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Adoption and Impact of Improved Groundnut Varieties on Rural Poverty: Evidence from Rural Uganda

  • Kassie, Menale
  • Shiferaw, Bekele
  • Muricho, Geoffrey

This paper evaluates the ex-post impact of adopting improved groundnut varieties on crop income and rural poverty in rural Uganda. The study utilizes cross-sectional farm household data collected in 2006 in seven districts of Uganda. We estimated the average adoption premium using propensity score matching (PSM), poverty dominance analysis tests, and a linear regression model to check robustness of results. Poverty dominance analysis tests and linear regression estimates are based on matched observations of adopters and non-adopters obtained from the PSM. This helped us estimate the true welfare effect of technology adoption by controlling for the role of selection problem on production and adoption decisions. Furthermore, we checked covariate balancing with a standardized bias measure and sensitivity of the estimated adoption effect to unobserved selection bias, using the Rosenbaum bounds procedure. The paper computes income-based poverty measures and investigates their sensitivity to the use of different poverty lines. We found that adoption of improved groundnut technologies has a significant positive impact on crop income and poverty reduction. These results are not sensitive to unobserved selection bias; therefore, we can be confident that the estimated adoption effect indicates a pure effect of improved groundnut technology adoption.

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Paper provided by Resources For the Future in its series Discussion Papers with number dp-10-11-efd.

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Date of creation: 25 May 2010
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Handle: RePEc:rff:dpaper:dp-10-11-efd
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  1. DiPrete, Thomas A. & Gangl, Markus, 2004. "Assessing bias in the estimation of causal effects: Rosenbaum bounds on matching estimators and instrumental variables estimation with imperfect instruments," Discussion Papers, Research Unit: Labor Market Policy and Employment SP I 2004-101, Social Science Research Center Berlin (WZB).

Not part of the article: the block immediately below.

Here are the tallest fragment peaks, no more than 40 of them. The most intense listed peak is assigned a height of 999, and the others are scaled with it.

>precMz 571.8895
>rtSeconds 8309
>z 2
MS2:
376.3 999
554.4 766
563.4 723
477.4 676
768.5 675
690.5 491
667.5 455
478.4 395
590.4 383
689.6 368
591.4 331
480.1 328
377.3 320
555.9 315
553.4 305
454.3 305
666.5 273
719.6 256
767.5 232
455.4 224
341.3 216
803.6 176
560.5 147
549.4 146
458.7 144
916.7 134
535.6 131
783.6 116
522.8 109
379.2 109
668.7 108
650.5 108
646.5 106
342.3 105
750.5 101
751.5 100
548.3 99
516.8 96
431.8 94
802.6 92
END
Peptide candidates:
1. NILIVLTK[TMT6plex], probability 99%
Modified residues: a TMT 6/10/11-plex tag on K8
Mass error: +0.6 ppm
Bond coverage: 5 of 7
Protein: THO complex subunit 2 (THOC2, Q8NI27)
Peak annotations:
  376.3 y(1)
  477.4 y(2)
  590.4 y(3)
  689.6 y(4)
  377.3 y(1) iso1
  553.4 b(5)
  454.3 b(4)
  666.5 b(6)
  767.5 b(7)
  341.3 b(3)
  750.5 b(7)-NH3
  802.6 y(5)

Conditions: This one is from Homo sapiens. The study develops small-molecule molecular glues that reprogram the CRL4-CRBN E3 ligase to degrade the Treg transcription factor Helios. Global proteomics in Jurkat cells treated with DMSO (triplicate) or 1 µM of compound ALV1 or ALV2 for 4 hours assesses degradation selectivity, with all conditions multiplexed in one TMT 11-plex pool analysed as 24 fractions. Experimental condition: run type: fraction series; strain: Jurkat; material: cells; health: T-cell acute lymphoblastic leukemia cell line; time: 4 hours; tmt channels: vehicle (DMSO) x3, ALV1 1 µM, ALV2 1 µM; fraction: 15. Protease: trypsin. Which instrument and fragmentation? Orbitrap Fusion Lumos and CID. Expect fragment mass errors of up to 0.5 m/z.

2. Alex Bryson & Richard Dorsett & Susan Purdon, 2002. "The use of propensity score matching in the evaluation of active labour market policies," LSE Research Online Documents on Economics 4993, London School of Economics and Political Science, LSE Library.
  3. Sascha O. Becker & Marco Caliendo, 2007. "mhbounds - Sensitivity Analysis for Average Treatment Effects," Discussion Papers of DIW Berlin 659, DIW Berlin, German Institute for Economic Research.
  4. Heckman, James J & Ichimura, Hidehiko & Todd, Petra E, 1997. "Matching as an Econometric Evaluation Estimator: Evidence from Evaluating a Job Training Programme," Review of Economic Studies, Wiley Blackwell, vol. 64(4), pages 605-54, October.
  5. James Heckman & Hidehiko Ichimura & Jeffrey Smith & Petra Todd, 1998. "Characterizing Selection Bias Using Experimental Data," NBER Working Papers 6699, National Bureau of Economic Research, Inc.
  6. Shaohua Chen & Datt, Gaurav & Ravallion, Martin, 1993. "Is poverty increasing in the developing world?," Policy Research Working Paper Series 1146, The World Bank.
  7. A. Smith, Jeffrey & E. Todd, Petra, 2005. "Does matching overcome LaLonde's critique of nonexperimental estimators?," Journal of Econometrics, Elsevier, vol. 125(1-2), pages 305-353.
  8. Foster, James & Greer, Joel & Thorbecke, Erik, 1984. "A Class of Decomposable Poverty Measures," Econometrica, Econometric Society, vol. 52(3), pages 761-66, May.
  9. Pinstrup-Andersen, Per & Pandya-Lorch, Rajul, 1995. "Agricultural growth is the key to poverty alleviation in low-income developing countries," 2020 vision briefs 15, International Food Policy Research Institute (IFPRI).
  10. Ingrid Rhinehart & C. Michael Deom, 2007. "Peanut Research and Poverty Reduction: Impacts of Variety Improvement to Control Peanut Viruses in Uganda," American Journal of Agricultural Economics, Agricultural and Applied Economics Association, vol. 89(2), pages 448-460.
  11. Coelli, Tim & Fleming, Euan, 2004. "Diversification economies and specialisation efficiencies in a mixed food and coffee smallholder farming system in Papua New Guinea," Agricultural Economics, Blackwell, vol. 31(2-3), pages 229-239, December.
  12. Kasenge, Valentine & Taylor, Daniel B. & Bonabana-Wabbi, Jackline, 2006. "A Limited Dependent Variable Analysis of Integrated Pest Management Adoption in Uganda," 2006 Annual meeting, July 23-26, Long Beach, CA 21040, American Agricultural Economics Association (New Name 2008: Agricultural and Applied Economics Association).
  13. Paul Mosley & Sanzidur Rahman, 1999. "Impact of technological change on income distribution and poverty in Bangladesh agriculture: an empirical analysis," Journal of International Development, John Wiley & Sons, Ltd., vol. 11(7), pages 935-955.
  14. Andreas Drichoutis & Panagiotis Lazaridis & Rodolfo Nayga, 2009. "Can Mediterranean diet really influence obesity? Evidence from propensity score matching," The European Journal of Health Economics, Springer, vol. 10(4), pages 371-388, October.
  15. Mendola, Mariapia, 2007. "Agricultural technology adoption and poverty reduction: A propensity-score matching analysis for rural Bangladesh," Food Policy, Elsevier, vol. 32(3), pages 372-393, June.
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